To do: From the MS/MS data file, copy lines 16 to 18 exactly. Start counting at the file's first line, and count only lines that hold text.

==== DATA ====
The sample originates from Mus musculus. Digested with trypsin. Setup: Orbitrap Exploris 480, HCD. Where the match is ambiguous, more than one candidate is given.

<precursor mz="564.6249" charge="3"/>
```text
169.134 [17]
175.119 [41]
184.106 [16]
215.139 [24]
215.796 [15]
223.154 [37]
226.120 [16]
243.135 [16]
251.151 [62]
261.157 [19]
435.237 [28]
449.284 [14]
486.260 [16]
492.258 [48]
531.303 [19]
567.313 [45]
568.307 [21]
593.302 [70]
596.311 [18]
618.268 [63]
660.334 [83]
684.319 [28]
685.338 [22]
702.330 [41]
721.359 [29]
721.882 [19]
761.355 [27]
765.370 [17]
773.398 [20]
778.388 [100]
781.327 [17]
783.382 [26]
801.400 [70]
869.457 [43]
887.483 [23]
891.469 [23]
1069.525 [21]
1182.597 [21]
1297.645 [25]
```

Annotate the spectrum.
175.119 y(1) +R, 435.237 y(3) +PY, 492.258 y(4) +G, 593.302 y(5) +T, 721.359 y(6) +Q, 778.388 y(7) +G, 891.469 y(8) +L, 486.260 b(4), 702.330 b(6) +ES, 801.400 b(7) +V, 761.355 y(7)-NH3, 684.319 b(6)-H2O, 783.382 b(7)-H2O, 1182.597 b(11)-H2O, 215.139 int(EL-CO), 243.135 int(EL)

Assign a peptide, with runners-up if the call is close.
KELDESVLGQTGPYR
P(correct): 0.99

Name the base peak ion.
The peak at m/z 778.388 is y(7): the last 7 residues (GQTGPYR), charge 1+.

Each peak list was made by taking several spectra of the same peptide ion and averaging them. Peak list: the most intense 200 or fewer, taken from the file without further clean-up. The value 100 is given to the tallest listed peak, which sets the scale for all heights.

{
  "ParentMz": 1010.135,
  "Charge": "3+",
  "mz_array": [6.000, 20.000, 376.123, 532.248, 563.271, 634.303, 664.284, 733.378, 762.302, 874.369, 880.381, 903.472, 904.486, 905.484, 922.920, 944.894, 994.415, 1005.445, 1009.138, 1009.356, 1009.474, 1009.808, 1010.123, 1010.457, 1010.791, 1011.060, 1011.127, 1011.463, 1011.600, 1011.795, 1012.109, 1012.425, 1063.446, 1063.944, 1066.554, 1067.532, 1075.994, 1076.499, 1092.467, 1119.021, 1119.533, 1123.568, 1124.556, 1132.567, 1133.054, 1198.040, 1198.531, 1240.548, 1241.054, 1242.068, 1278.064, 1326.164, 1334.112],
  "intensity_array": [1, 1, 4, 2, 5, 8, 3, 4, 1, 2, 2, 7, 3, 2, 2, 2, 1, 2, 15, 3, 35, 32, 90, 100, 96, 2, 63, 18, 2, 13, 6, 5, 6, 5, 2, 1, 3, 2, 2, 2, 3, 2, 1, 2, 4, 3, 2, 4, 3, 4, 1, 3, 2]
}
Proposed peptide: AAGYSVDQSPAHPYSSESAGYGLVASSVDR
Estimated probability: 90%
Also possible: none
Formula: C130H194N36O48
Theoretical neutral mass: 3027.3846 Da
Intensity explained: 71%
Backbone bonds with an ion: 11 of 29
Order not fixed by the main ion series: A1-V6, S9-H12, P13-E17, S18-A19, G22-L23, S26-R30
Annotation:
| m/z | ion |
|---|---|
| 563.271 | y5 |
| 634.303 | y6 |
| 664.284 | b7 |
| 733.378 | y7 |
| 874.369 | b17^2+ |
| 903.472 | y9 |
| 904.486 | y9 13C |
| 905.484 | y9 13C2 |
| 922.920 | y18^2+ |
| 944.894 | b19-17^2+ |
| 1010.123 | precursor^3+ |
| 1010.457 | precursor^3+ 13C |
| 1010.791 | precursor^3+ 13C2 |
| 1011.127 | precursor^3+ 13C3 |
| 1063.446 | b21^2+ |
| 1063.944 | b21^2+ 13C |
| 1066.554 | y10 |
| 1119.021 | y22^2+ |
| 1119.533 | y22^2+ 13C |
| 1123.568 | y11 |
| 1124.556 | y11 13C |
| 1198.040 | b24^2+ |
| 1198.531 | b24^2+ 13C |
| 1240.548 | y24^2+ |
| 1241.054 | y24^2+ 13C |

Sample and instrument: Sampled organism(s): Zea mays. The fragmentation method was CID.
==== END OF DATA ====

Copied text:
486.260 [16]
492.258 [48]
531.303 [19]